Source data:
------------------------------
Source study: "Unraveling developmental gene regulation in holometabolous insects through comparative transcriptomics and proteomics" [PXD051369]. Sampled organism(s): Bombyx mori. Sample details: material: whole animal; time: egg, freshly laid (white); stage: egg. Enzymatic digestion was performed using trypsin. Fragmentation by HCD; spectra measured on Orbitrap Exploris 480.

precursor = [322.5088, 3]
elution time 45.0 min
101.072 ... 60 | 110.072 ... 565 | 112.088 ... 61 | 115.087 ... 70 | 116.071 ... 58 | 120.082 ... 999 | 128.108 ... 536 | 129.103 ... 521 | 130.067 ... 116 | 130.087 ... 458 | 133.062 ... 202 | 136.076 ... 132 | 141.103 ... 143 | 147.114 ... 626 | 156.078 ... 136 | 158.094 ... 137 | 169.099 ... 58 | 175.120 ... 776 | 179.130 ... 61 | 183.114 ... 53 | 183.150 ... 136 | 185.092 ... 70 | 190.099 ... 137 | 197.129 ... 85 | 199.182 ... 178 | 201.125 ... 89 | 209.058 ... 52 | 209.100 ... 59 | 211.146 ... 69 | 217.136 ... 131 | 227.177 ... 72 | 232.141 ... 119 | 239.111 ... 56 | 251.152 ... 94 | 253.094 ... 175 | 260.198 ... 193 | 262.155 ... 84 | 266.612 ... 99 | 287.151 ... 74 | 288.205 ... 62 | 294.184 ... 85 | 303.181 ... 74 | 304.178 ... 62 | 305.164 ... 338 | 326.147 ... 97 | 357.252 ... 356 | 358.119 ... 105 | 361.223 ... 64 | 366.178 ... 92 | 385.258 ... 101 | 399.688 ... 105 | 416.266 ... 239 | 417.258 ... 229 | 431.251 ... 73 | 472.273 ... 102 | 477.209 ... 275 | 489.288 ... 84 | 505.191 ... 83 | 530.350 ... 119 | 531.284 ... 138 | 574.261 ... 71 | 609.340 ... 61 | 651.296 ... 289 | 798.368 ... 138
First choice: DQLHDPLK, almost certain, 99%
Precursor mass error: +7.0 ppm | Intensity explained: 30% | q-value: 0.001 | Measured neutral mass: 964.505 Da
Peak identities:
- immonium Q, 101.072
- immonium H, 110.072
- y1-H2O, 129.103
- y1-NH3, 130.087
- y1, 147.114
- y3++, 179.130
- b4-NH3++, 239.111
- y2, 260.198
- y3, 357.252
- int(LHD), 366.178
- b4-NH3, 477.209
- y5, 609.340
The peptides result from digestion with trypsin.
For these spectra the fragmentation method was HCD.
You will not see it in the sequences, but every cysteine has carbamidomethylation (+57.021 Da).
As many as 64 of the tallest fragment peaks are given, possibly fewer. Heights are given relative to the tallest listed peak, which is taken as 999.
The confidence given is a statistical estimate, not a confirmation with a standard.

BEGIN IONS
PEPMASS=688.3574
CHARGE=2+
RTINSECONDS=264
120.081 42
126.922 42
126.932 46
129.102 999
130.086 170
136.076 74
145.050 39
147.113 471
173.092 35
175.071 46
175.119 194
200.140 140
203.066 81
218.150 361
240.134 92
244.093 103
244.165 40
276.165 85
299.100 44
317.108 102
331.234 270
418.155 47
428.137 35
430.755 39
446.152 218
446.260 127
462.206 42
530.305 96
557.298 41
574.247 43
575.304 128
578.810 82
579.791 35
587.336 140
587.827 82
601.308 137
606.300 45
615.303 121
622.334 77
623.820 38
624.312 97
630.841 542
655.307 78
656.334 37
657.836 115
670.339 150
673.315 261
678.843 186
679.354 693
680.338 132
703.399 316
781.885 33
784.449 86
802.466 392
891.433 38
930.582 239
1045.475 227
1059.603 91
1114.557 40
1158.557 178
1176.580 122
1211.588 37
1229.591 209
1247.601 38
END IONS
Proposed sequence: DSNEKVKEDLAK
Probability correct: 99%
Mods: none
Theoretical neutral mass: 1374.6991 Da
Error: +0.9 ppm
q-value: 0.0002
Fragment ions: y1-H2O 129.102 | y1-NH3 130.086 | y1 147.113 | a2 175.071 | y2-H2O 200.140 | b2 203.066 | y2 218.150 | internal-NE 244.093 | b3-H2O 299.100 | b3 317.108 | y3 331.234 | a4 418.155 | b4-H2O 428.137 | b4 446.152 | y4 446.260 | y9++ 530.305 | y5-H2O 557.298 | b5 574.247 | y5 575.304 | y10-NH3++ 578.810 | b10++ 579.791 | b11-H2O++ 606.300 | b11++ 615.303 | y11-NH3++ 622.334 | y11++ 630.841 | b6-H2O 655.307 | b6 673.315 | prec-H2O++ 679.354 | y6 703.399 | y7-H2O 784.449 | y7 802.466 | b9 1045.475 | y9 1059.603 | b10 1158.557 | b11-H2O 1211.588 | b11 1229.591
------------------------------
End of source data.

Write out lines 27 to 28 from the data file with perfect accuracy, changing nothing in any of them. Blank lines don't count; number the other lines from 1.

CHARGE=2+
RTINSECONDS=264